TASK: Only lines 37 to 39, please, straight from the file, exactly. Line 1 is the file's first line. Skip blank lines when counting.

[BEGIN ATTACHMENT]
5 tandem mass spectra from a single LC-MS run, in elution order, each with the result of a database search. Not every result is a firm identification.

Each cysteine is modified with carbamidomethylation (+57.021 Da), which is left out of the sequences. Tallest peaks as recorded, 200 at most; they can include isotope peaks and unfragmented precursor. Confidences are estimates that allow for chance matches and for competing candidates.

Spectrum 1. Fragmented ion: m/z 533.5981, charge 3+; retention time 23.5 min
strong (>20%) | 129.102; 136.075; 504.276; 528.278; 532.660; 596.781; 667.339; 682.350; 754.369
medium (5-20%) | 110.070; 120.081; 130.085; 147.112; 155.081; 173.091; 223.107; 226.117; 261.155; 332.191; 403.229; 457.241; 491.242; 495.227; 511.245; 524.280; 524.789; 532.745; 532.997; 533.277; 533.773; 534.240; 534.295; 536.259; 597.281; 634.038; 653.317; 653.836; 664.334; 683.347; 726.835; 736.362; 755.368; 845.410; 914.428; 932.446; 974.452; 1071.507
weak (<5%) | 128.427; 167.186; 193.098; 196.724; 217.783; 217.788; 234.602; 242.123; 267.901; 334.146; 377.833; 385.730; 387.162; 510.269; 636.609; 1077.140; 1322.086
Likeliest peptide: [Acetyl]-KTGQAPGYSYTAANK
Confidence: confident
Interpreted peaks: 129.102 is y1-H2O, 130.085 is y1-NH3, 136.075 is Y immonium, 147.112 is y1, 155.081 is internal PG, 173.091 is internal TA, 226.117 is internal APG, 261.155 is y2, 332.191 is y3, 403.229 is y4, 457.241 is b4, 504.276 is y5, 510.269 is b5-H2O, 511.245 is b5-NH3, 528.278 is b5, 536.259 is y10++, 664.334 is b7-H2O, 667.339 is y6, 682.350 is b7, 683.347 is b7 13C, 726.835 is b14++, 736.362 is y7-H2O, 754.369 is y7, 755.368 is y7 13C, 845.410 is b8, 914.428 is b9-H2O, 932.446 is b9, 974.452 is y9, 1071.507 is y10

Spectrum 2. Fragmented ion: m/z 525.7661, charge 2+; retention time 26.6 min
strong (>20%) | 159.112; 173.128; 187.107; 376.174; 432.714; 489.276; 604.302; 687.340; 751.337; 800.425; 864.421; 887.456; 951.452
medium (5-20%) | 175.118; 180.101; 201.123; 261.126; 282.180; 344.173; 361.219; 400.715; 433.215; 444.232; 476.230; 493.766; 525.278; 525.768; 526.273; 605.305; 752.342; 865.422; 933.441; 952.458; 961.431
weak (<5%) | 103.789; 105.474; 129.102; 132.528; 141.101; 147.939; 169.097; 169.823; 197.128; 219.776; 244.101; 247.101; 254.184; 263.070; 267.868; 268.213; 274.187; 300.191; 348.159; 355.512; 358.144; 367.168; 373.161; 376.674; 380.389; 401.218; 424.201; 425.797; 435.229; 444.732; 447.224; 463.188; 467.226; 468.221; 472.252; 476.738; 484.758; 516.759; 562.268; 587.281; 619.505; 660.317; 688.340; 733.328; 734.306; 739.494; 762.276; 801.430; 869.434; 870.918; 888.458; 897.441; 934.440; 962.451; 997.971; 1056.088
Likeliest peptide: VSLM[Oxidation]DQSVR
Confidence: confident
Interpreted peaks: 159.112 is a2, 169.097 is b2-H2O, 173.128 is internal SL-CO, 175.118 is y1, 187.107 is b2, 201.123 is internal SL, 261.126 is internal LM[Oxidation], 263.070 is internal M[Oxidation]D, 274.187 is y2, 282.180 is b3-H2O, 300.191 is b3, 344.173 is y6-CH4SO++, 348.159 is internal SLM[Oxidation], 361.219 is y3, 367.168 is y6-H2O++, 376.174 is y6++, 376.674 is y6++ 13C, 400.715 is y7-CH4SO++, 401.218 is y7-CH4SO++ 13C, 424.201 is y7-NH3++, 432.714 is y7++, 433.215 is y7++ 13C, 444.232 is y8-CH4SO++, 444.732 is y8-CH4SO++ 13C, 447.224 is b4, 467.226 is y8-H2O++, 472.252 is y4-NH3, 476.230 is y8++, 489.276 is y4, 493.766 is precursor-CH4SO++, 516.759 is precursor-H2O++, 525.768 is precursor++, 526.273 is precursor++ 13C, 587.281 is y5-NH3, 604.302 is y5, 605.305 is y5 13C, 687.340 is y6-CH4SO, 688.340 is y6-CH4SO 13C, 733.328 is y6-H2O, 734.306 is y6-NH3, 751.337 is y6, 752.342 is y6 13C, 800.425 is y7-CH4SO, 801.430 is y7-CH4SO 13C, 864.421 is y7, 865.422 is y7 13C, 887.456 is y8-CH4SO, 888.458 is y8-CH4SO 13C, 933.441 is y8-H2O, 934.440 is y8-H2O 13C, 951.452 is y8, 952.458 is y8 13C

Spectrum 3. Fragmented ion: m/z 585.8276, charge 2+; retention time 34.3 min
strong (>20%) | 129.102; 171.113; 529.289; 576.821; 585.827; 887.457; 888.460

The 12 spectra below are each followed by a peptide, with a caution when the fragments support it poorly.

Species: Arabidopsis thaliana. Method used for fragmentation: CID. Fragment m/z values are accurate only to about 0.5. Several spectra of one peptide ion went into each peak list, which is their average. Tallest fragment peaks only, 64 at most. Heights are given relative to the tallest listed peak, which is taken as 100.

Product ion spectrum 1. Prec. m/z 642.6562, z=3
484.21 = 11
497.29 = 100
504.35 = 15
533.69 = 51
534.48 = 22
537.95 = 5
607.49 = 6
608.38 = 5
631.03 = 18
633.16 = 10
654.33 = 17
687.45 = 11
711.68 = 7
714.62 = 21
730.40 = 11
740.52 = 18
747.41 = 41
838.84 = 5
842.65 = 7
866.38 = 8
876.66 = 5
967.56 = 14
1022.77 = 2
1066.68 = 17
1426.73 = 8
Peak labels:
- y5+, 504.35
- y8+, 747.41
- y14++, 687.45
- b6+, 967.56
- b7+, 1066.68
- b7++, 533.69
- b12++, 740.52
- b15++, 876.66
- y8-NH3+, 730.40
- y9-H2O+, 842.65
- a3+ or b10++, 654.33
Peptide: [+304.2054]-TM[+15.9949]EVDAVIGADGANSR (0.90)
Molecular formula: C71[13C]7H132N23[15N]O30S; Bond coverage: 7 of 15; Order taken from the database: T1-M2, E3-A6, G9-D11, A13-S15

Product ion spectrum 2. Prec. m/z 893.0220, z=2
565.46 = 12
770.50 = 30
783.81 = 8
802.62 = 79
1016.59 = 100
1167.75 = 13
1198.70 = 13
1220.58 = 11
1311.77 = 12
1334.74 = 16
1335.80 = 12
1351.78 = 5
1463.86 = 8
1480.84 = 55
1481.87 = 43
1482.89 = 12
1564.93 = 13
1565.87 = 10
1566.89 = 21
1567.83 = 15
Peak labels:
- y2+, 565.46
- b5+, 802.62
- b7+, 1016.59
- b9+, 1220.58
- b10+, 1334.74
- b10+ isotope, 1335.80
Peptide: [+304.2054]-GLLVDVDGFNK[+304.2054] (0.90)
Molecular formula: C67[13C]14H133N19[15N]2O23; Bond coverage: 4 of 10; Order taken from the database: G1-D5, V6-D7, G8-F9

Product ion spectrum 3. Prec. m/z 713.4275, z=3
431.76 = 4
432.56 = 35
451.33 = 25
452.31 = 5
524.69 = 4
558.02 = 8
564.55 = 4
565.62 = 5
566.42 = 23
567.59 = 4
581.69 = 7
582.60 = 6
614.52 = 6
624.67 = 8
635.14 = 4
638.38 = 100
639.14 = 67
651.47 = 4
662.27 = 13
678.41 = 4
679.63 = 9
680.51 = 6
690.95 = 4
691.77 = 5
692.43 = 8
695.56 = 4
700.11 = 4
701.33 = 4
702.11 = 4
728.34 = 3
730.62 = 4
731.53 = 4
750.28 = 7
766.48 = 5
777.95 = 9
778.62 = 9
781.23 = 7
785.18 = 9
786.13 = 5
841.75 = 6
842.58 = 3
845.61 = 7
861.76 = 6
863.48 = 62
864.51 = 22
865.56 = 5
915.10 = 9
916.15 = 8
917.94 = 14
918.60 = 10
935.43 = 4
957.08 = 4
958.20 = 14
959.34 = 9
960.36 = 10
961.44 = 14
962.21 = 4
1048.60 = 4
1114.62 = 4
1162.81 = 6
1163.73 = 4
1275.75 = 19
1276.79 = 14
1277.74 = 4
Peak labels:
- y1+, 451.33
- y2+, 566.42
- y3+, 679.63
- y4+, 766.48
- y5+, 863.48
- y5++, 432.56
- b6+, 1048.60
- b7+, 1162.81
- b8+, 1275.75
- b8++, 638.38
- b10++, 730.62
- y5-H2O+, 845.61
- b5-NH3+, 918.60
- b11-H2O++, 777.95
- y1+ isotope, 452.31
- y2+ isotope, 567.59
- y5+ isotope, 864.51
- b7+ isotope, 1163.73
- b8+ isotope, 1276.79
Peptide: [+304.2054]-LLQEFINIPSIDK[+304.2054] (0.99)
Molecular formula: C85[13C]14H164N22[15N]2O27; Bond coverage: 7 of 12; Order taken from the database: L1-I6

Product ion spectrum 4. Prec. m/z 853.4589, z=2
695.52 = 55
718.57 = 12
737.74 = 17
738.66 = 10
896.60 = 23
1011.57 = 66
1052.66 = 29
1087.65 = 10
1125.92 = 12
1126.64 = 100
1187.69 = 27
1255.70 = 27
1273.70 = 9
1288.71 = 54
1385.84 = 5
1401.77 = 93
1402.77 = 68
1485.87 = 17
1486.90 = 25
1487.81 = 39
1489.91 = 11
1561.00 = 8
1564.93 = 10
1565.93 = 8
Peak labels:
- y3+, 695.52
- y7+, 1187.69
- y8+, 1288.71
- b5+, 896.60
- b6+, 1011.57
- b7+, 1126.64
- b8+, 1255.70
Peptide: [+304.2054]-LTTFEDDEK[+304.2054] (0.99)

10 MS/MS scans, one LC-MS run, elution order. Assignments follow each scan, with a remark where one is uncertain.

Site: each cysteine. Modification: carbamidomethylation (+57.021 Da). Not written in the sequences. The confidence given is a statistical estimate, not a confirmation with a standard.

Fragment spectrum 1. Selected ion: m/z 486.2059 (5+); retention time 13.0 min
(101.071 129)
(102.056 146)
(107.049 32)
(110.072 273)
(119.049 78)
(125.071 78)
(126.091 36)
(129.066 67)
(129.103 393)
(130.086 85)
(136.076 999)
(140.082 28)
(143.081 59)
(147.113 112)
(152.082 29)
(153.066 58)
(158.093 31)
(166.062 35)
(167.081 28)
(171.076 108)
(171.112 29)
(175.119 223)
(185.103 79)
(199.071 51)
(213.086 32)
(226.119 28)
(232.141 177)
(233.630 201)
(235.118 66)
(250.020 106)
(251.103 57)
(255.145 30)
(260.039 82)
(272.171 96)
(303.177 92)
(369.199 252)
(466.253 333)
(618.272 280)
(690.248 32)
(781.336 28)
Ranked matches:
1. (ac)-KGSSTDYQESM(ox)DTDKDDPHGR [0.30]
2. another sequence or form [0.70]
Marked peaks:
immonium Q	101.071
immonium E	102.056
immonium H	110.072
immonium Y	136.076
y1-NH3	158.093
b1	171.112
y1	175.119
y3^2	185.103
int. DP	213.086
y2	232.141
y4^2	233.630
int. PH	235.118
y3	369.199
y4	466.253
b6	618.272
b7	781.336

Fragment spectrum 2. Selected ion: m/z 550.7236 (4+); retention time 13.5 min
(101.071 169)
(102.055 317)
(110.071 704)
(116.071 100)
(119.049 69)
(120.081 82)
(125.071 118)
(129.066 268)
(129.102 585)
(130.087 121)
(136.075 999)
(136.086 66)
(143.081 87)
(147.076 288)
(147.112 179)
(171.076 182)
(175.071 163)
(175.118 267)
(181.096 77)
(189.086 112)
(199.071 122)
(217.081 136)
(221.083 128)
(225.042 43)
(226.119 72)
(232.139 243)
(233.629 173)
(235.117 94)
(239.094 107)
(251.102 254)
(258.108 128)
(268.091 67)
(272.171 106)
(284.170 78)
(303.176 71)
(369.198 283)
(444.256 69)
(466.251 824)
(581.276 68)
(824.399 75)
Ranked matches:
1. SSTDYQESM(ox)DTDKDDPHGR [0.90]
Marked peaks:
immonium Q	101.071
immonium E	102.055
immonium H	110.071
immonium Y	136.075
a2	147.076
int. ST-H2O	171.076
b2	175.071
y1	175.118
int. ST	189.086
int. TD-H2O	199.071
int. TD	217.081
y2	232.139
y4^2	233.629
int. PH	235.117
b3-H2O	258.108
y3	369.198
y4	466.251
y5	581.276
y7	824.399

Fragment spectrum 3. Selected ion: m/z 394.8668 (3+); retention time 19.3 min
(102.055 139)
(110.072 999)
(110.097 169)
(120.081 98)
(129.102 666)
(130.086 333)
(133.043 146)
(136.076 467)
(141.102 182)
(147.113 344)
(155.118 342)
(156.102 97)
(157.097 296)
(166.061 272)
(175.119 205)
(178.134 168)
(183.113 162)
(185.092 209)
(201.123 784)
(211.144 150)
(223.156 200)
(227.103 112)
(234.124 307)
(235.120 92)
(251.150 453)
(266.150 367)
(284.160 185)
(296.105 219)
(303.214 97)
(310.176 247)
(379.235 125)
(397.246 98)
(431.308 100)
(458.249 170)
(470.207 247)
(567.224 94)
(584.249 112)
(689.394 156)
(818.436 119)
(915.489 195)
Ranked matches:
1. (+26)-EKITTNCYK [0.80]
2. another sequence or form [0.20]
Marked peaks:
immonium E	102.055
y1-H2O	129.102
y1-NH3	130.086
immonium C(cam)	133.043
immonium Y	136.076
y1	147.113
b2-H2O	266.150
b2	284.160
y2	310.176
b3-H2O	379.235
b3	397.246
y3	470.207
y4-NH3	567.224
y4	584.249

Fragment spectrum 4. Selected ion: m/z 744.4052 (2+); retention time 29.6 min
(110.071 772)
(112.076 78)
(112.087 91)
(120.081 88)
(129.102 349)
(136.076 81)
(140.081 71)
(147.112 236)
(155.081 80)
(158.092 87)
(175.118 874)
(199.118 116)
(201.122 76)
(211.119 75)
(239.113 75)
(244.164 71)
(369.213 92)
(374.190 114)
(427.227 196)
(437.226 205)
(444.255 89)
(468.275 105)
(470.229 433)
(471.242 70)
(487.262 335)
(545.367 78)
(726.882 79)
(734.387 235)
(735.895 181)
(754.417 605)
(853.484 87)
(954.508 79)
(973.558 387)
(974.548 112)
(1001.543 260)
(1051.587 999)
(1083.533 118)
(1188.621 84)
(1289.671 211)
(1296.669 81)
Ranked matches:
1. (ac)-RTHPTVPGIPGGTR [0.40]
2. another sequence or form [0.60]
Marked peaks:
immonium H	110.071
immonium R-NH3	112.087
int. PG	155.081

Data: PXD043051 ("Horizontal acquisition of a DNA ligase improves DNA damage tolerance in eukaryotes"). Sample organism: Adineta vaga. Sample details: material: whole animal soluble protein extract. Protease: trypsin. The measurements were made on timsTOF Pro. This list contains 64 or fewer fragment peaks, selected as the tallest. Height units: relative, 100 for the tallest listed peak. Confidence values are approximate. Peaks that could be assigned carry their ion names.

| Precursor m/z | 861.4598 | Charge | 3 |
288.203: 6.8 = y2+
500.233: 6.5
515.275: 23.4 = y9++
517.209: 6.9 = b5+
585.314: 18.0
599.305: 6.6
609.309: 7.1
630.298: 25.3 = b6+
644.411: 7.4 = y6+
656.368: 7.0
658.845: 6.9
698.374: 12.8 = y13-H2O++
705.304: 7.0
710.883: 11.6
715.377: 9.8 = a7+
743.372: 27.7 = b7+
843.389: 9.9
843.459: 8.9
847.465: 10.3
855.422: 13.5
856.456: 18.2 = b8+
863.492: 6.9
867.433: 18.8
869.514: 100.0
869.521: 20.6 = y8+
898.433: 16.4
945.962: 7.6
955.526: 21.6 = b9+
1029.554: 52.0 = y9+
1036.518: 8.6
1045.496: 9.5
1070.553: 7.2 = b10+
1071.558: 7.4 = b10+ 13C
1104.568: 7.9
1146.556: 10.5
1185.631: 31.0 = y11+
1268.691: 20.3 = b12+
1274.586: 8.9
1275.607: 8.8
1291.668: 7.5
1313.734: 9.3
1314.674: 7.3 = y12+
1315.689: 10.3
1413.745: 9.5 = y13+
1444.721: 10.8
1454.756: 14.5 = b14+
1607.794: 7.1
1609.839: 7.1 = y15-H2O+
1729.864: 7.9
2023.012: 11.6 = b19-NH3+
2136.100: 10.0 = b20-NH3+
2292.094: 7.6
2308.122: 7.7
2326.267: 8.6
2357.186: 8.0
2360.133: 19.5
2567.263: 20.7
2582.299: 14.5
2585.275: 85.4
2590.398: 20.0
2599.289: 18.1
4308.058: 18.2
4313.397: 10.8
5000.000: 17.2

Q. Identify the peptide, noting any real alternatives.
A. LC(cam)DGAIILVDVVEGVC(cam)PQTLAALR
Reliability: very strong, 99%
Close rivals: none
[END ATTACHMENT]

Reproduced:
740.52 = 18
747.41 = 41
838.84 = 5